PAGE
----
HIS 363   Modern China (3).

China from 1840 to the present. Western impact on traditional China and the Chinese response. Analysis of attempts to modernize China. A history of the Chinese communist movement since 1921. Society, politics and culture of the People’s Republic of China focusing on the era of Mao Zedong (1949-1976).

HIS 364   Traditional Japan (3).

Origins and evolution of Japanese social, cultural, intellectual, and political traditions until the 19th Century Western impact. Foundation for comparison and contrast of Japan before and after the Meiji Restoration.

HIS 365   Modern Japan (3).

Japan from the late Tokugawa period to the present. Western impact on traditional Japan and the Japanese response; the development of a modern state, economy, and society.

HIS 366   Latin America:
Colonial Period (3).

Colonial Latin America from pre-Columbian civilizations to the wars of independence, emphasizing mechanisms of empire established by the Spanish and Portuguese and acculturation between conquering Europeans and colonized Indian and African peoples.

HIS 367   Latin America:
National Period (3).

Latin America from the wars of independence to the present, with topical emphasis on the historical roots of underdevelopment, class conflict, and attempts by revolutionary and conservative movements to resolve political instability and economic dependency.

HIS 368   Mexico: Colonial Period (3).

The history of the pre-Columbian civilizations, including the Mayas and Aztecs, the Spanish conquest, and the development of colonial society and institutions that led to the movement for independence.

HIS 369   Mexico: National Period (3).

The development of Mexico since independence with emphasis on the evolution of its political, economic, and social institutions.

HIS 376   Film as History (3).

The historical analysis of films as manuscripts and source materials for social and intellectual thought in the twentieth century. Emphasis to vary from semester to semester, for example: Film as History: The Great Depression; or Film as History: Latin America.

HIS 379   The Family in History (3).

Family relationships, sexual attitudes, patterns of growing up and growing old in various societies, and minority groups, as they have evolved with social and economic changes in various historical contexts.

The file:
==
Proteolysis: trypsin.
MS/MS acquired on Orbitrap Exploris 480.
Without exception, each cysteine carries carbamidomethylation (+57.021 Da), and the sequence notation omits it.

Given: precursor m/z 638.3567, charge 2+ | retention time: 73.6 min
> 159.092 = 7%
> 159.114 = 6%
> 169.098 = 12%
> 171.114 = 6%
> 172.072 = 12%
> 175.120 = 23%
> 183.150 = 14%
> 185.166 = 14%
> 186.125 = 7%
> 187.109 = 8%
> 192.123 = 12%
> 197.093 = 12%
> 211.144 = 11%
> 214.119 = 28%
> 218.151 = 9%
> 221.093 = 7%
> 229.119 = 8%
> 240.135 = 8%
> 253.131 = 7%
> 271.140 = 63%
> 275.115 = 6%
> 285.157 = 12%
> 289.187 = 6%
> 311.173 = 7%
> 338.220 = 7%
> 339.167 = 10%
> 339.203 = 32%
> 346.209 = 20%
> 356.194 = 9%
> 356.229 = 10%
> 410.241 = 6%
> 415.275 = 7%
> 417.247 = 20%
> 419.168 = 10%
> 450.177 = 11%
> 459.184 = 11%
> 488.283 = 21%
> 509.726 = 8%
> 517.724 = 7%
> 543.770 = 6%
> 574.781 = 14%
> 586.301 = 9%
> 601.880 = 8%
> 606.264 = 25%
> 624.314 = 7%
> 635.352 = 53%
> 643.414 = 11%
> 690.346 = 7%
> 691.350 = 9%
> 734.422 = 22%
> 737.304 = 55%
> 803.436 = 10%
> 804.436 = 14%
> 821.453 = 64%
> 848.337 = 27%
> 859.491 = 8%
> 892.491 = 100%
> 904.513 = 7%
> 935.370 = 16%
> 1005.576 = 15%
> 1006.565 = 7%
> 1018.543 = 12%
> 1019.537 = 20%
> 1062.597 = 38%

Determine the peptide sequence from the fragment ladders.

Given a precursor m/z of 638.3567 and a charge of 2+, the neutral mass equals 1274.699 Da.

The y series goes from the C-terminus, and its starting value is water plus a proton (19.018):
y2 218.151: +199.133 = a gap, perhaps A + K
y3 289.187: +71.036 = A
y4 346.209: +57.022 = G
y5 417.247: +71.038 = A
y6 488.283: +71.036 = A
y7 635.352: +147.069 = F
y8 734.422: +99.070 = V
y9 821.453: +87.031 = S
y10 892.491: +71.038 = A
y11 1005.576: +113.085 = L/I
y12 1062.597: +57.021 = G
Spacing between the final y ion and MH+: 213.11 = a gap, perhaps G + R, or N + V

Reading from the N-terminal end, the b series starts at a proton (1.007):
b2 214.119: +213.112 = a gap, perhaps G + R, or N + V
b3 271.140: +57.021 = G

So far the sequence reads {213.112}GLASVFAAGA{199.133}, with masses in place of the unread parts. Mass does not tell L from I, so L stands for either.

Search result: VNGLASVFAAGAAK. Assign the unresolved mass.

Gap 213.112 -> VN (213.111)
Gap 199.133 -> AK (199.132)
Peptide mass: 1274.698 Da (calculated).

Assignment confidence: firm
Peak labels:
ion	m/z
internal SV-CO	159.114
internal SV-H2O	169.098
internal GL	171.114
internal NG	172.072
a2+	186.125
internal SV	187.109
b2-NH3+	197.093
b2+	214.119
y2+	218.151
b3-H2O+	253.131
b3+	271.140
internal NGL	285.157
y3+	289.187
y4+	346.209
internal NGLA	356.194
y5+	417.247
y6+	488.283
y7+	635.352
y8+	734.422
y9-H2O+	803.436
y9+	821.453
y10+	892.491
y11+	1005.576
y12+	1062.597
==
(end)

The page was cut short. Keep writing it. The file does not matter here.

HIS 380   Women in History (3).

Changing role of women in the family, political economy and culture of various societies. Topics vary, for example, Women in History: Sex Roles in North and South America; Women in History: Women in China; Women in History: Sex roles and Feminism in the United States.

HIS 381   Across the Pacific: Asian
and Pacific Peoples and
the Americas (3).

A survey history of Asian and Pacific contacts with North, Central and South America and the Pacific Basin, including immigration and acculturation, diplomatic and commercial relations, legal and political issues, and cross-cultural contributions.

HIS 395   Special Topics in History (3).

Intensive study of a single period, area, figure, movement, or idea in history. Topic may be either departmental or interdisciplinary, but focus is historical, and may be single instructor or team taught. Example: Special Topics: Revolution.

HIS 490   Senior Seminar in History (3).

Prerequisite: Consent of instructor is required.

History majors and minors must have completed HIS 300. Others should have completed writing proficiency requirement. Collective examination of a topic in depth. Students will undertake a major research project utilizing historical skills. Three hours of seminar per week.

HIS 494   Independent Study (1-3).

Prerequisite: Consent of instructor is required.

Independent study of a particular problem under the direction of a faculty member of the History Department.


Infrequently Offered Courses

The following courses are schedule only on a “demand” basis. Students should consult the department office for information about the next scheduled offering.


HIS 317   Modern England (3).

England achieves world power. From mid-18th century to the present. Industrial Revolution, achievement of democracy and the welfare state, the impact of war, and changing world role.

HIS 373   The City in History (3).

The rise of the city from earliest times to the present tracing the establishment and growth of cities as institutions and the development of the process of urbanization; comparison of selected cities.

HIS 430   Oral History (3).

Theory, principles and practices of oral history, including research preparation, interviewing techniques, transcription practices, preparation for public use, conservation and mechanical techniques. Individual or group project included.